Following days of mutual recrimination, the Pakistan Peoples Party (PPP) and its estranged coalition partner, the Muttahida Qaumi Movement (MQM), have finally agreed to a formula which will pave the way for the latter’s eventual return to the government.
According to the formula, in the first phase, the PPP has conceded to the MQM’s demand for the restoration of the local government system – but only in Karachi and Hyderabad. However, in the remaining 21 districts of Sindh, the commissionerate system will remain in place, highly-placed sources told Daily Express.
Following days of political friction and bloodletting in Karachi, there has been a gradual softening of stances in both the PPP and MQM.
On Friday, leaders of both parties met at an Iftar hosted by Sindh Chief Minister Qaim Ali Shah in Karachi in what was meant to be an ice-breaking congregation. However, what most of those fraternising at the Karachi iftar did not know was that meetings of real consequence were already being held elsewhere – particularly in Islamabad.
Sindh Governor Ishratul Ebad of the MQM held a meeting with President Asif Ali Zardari, followed by an Iftar dinner at the Presidency on Friday.
Sources said that PPP’s senior leaders in Sindh are not aware of the new agreement as President Asif Ali Zardari is handling the situation.
“The law and order situation in Karachi was discussed during the meeting. The president later hosted a dinner for the governor,” said a two-line statement issued by the Presidency.
When contacted, Presidential spokesperson Farhatullah Babar refused to divulge details of the meeting. However, sources disclosed that the meeting was a follow up of a decision taken at the Presidency two days earlier, where the allied parties in the Sindh government had authorised Zardari to intervene and take all necessary steps to bring normalcy in the violence-hit financial hub of the country and to bring the MQM back into the government’s fold.
According to sources, the government’s legal wizards have started drafting an ordinance whereby municipal corporations and district municipal corporations will be abolished in Karachi and Hyderabad.
Sources added that the MQM is likely to rejoin the provincial and federal cabinets following the restoration of the local bodies system in the two major urban centres of the province.
In the second phase, sources said, the commissionerate system would either be abolished or amended to make the office of commissioner subservient to the city mayor (nazim).
Following a consensus among top PPP leaders, the draft agreement has been sent to the MQM for final approval. If the MQM accepts to the draft, sources said, the government is likely to issue the ordinance within the next 48 hours.
The MQM is insisting that three ordinances should be promulgated simultaneously to do away with the Local Government Ordinance 1979, Police Act 1861 and the commissioner system.
However, sources said that the party has apparently relented in backchannel talks with the PPP which says the three ordinances should be abolished in phases.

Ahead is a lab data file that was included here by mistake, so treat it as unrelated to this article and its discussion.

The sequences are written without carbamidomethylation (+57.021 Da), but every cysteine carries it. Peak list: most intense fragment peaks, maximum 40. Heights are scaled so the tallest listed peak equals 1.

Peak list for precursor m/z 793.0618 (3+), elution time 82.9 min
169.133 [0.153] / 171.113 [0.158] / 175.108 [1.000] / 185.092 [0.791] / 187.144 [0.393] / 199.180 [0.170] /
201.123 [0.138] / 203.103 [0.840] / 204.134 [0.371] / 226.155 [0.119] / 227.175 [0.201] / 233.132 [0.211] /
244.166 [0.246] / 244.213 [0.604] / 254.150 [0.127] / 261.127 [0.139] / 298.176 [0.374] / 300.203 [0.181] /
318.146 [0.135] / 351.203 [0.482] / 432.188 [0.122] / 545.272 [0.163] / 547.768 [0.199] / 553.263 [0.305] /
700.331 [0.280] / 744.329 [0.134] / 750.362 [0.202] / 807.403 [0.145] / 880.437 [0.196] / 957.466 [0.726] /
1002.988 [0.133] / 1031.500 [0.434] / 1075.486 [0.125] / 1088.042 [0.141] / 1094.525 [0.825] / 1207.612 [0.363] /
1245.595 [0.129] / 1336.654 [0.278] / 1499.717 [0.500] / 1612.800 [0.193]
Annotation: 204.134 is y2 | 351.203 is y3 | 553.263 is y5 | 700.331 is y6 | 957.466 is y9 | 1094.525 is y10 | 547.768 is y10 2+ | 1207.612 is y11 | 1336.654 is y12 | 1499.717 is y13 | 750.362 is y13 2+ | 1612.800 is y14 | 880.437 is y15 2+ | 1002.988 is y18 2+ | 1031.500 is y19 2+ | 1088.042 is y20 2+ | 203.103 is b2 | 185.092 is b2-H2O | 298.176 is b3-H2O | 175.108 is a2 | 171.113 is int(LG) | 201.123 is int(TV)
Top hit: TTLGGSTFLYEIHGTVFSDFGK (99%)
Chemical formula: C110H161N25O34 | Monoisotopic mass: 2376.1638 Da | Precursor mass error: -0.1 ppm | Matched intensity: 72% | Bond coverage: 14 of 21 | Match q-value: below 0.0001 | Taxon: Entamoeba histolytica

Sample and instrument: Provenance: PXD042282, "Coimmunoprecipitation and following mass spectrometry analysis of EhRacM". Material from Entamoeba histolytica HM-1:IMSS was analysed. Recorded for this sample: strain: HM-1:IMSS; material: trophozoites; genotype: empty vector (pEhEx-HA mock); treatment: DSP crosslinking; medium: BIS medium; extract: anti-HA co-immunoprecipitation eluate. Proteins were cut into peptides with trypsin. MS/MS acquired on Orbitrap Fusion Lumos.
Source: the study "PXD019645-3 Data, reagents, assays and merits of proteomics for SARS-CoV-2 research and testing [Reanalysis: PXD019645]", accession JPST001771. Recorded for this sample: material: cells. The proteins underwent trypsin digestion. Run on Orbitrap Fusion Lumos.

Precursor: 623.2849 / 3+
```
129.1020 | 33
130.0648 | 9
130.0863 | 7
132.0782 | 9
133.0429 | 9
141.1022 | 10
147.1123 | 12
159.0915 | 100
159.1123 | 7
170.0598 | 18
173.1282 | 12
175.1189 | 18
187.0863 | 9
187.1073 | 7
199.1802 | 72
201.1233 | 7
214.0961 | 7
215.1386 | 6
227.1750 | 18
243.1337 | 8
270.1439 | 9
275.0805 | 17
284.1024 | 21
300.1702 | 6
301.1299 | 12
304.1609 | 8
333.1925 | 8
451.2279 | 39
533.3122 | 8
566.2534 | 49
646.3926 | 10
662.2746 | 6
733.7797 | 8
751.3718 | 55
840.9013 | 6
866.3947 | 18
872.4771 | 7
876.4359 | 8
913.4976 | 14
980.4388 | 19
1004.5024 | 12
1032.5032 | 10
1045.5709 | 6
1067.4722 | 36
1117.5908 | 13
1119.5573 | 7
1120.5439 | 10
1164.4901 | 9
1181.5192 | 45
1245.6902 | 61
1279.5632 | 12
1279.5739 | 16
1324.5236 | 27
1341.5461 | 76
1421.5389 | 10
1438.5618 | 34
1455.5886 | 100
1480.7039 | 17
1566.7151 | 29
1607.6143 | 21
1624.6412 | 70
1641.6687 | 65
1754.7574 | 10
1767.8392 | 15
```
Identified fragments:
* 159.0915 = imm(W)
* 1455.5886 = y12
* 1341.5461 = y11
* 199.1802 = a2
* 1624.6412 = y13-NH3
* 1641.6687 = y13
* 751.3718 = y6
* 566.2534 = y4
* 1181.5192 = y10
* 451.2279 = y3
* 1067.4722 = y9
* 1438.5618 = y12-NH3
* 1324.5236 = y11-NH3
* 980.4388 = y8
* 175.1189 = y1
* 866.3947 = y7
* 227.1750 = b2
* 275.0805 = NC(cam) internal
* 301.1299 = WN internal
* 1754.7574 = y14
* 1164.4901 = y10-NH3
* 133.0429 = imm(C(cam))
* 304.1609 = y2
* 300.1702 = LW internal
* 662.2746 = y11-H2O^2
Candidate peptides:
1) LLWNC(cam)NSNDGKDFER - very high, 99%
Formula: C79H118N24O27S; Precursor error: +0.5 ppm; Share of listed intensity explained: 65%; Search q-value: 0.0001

Sources said that the government is also giving serious thought to the MQM demand for holding local bodies’ elections in Sindh or to appoint political administrators instead of bureaucrats. But the sources clarified that no decision has been taken yet. The two parties have also agreed that their leaders would not make provocative statements against each other’s parties. And in future, differences would be resolved in closed-door meetings.
Meanwhile, over at the Iftar in Karachi, Sindh Local Government Minister Agha Siraj Durrani said that MQM would rejoin the government before the end of Ramazan and the two parties would celebrate Eid-ul-Fitr together.
Talking to media men on the occasion, he said there had been negotiations between MQM and PPP on various issues and the president had directed them to take MQM on board. “The commissionerate and local government system has been the bone of contention between MQM and PPP. We cannot reverse the decision, but we can bring amendments to it,” he said, adding that leaders of MQM were expressing concern over the commissionerate system, but they had failed to propose their desired amendments.
Durrani added that the government had not yet decided over the issue of MQM ministers’ resignations. “We are still waiting for MQM to rejoin the cabinet, I hope the ministers will resume their jobs before Eid,” he said.
Referring to the Sindh cabinet meeting with President Asif Ali Zardari in Islamabad, he said: “All our powers have been given to the president to decide the fate of the coalition.”
MQM leader Raza Haroon said that MQM could rejoin government in the best interest of the country. “We should not waste our time discussing the old local government system of 1979, but there is a dire need to bring the internationally acclaimed modern local government system of 2001,” he said.
Haroon added: “We do not have personal gain in politics, we are advocating for the rights of people and we will continue to do so whether we are in the government or the opposition,” Haroon added. (WITH ADDITIONAL INPUT FROM CORRESPONDENTS IN KARACHI AND ISLAMABAD)
Published in The Express Tribune, August 6th, 2011.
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